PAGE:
Thank you Peach

A part of us is speechless today, disbelieving you are gone and that we are burying you and our dreams that, despite the daunting surgical plan, we would live many years together. A larger part of us spills with words about your brave journey, the fullness of 2 years and the wonderful way you touched and taught people to see and appreciate life’s little pleasures.

When you were born, some people did not congratulate us, they did not know what to say, they were sad, and they did not know that Mazeltov was appropriate. We were so happy to have you Sash, we were deeply grateful to be with such a special little girl. Some people would stare at you and ask Why is she yellow? Others would simply say She is so beautiful. We are grateful to those people could see beyond the yellow in your eyes, beyond the scars all over your body.

Sash, for a child that had so much wrong with you, you were so happy, so engaging, and left us with so many wonderful memories. Mom and Dad loved waking up with you and having cereal with milk while you enjoyed your minigo yoghurts and carefully picked fruit loops and then went for a two hour walk in the ravine with Sam. The daily dance routine in your crib as you wiggled to Stevie Wonder. Hearing your sweet little voice. How much you loved your books and your incredible fingers turning the pages, the endless enthusiasm you had for throwing out crayons and cards and then putting them back, pressing cell phones and musical toys continuously, never waiting for the songs or beeps to hang, your interest in Dad's shirt pocket, playing with the hair on his chest and arms. The lovely way you held and caressed finger tips, the smile you gave your grandparents, jumping in the exer-saucer, flying hand over hand along the walls shouting at the top of your lungs, your happiness at seeing a chip, a cup of ice or a drink from a straw, your helping Mommy with the IVs and syringes and your love of your watermelon toothpaste. We loved the vigour with which you shook your head when you didn’t want something and the excitement when you pointed to anything you wished to explore. How you clapped and how you put your hand to your forehead in exclamation: Oh Goodness.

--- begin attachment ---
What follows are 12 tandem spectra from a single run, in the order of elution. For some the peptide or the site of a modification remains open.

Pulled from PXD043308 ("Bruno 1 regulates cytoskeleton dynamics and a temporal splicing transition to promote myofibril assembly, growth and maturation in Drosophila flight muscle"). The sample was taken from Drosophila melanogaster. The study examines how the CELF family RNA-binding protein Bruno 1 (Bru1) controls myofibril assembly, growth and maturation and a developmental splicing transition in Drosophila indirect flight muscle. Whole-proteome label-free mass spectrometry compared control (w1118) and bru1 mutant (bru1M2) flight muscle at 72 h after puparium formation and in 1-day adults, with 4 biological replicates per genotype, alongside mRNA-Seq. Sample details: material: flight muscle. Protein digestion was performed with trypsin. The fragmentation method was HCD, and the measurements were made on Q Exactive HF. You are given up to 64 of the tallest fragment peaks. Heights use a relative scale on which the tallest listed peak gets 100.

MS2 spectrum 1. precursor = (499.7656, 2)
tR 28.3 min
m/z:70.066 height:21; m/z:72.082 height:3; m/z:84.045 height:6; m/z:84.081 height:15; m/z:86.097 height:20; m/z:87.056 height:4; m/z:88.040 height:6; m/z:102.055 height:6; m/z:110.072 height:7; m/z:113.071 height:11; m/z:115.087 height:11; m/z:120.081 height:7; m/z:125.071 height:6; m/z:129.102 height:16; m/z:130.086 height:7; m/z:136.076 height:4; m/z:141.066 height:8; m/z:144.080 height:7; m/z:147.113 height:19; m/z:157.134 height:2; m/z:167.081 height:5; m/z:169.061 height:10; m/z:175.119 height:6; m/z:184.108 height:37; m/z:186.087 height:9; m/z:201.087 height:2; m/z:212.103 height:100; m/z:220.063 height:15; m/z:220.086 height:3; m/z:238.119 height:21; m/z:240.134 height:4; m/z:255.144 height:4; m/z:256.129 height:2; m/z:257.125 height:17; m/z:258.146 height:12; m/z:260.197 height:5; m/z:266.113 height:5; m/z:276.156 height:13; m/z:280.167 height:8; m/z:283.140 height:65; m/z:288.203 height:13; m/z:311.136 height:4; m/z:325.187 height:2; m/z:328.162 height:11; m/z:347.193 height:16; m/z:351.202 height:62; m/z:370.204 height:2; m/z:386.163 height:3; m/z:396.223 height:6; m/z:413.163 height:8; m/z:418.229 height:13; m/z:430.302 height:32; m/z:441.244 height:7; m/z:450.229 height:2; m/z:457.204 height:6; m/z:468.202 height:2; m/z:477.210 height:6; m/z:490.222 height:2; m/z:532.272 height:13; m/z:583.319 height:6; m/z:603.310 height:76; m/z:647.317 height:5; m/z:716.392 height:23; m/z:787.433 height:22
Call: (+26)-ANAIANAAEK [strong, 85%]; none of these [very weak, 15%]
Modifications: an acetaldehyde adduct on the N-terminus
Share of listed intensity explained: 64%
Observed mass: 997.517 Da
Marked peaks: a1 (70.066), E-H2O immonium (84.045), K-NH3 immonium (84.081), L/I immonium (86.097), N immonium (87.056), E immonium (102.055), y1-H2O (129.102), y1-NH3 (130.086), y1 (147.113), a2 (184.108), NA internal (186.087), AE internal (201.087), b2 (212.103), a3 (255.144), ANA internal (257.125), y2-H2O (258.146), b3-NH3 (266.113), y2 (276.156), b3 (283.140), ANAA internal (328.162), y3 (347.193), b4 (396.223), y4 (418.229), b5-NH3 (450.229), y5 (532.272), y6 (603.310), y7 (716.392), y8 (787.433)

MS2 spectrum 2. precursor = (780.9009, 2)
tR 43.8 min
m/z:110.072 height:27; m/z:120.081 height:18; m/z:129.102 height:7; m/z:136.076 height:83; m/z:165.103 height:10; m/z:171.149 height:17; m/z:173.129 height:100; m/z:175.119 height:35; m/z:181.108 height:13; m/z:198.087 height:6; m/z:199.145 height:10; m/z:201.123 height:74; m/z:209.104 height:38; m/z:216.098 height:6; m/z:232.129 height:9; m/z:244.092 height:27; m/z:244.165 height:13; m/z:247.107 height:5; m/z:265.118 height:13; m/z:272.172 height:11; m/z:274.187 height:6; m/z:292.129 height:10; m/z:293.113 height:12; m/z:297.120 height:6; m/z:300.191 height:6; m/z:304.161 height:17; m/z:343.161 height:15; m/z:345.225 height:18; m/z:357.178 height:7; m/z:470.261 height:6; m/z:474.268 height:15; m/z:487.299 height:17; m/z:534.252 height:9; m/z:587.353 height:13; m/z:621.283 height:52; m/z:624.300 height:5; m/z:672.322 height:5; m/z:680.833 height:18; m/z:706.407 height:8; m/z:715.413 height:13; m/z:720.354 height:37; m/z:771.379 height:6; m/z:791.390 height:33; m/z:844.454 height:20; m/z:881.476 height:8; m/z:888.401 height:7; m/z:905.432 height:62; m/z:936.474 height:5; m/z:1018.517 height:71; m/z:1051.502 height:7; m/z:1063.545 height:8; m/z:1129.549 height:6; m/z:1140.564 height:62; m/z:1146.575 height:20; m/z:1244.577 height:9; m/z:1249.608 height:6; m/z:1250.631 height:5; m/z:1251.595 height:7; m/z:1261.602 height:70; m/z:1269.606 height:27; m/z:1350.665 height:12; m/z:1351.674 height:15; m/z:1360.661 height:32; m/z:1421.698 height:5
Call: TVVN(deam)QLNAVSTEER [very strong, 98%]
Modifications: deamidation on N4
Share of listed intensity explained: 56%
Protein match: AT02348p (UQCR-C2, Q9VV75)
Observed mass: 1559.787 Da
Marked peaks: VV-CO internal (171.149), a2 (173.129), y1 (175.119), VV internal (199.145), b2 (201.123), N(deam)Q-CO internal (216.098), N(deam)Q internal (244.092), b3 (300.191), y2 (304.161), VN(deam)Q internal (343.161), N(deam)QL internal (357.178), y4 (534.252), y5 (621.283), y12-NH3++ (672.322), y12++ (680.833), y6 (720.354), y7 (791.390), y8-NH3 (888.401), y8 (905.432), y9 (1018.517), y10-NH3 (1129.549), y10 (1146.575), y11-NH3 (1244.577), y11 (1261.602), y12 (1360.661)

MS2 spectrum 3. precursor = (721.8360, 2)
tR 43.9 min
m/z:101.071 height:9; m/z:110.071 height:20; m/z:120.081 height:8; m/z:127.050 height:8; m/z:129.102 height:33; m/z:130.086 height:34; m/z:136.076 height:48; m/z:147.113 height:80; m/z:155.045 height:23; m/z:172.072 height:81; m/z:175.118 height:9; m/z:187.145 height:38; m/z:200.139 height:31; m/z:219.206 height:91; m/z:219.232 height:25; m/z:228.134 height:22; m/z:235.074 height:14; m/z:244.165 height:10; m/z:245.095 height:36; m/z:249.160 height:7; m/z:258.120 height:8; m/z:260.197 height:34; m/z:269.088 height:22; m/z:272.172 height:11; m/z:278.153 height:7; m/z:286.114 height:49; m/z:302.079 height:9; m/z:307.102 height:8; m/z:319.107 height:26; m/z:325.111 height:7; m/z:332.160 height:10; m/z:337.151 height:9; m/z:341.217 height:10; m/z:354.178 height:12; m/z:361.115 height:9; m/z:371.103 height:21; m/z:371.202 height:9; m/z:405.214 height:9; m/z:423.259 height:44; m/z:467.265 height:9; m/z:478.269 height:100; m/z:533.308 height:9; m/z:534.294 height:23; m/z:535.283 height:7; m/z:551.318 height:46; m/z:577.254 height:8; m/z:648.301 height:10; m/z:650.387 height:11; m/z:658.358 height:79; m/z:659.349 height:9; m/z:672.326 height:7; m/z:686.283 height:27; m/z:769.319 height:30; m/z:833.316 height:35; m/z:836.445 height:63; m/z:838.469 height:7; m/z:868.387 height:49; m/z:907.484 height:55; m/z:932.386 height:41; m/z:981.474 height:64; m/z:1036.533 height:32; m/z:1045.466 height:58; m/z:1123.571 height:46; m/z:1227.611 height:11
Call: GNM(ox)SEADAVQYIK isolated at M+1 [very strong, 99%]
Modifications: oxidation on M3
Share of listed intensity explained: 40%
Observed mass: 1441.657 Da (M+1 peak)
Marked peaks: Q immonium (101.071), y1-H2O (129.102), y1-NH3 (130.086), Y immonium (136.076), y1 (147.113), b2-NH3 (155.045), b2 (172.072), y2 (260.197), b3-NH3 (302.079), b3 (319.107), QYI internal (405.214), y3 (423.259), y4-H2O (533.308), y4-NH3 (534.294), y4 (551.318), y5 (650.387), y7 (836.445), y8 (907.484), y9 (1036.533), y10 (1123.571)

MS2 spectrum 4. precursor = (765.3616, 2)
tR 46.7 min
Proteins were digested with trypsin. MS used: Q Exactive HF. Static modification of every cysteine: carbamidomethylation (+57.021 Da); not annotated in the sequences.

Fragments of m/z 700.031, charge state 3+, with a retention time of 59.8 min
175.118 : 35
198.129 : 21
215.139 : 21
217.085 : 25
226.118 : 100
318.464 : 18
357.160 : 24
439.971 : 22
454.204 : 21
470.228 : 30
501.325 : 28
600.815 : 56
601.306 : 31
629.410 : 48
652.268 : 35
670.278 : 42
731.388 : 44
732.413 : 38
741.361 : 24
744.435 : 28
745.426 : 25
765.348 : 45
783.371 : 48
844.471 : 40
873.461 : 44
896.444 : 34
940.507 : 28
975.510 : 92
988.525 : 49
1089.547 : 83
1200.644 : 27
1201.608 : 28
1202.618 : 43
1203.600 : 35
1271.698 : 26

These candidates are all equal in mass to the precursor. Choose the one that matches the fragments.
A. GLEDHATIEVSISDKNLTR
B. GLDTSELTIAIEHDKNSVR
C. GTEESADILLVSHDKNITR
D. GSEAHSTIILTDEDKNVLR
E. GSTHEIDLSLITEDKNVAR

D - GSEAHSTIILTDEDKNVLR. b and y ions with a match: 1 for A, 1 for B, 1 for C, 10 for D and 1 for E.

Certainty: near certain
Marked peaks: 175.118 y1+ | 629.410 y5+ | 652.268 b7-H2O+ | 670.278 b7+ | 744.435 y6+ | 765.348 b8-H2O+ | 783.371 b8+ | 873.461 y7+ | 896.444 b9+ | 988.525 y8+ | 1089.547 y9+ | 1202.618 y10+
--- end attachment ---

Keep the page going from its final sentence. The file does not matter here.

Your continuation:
We are lucky to have a health system where there was never a discussion about resources or costs as you were 1 in a million and your health care cost millions. In many countries you would have died at birth. You taught us to treasure the dedicated doctors and nurses we met at Sick Kids who worked so hard to include us in your care plan and we again thank the floor 4 Cardiac Ward team and your pediatrican Dr Michael Peer for his positivity.

We were also very lucky to have our family’s support as we did. Bubby, Granny and Gramps visited us daily and your aunties and aunts were always available, often canceling holidays due to hospital visits and little scares. Your life was a marathon, not a sprint, and the family helped us help you. Everyone pulled together in their own way, flying in from out of town, working longer hours to keep the business on track, calling just to see how we are, arriving with food and good humor, and listening to us try work things out.

Your Mommy and Daddy did not have the opportunity to be together as often as we liked and we did not sleep in the same bed for many months as we cared for you, Mom during the day, Dad at night. Mom is one of the most emotional people Dad knows and it was quite a sight to see her alternate between streaming tears of love and concern and steely determination to give you everything. One of Dad’s greatest joys is to be married to a woman who loves being Sasha's mother, who taught Dad to see your quirky personality - throughout, when one of us was down, the other was ok. And since Mom was with you all day, she would often bear the brunt of your impatience. Dad got the big smiles when he appeared at the end of the day and he thanks your mom for that big pleasure.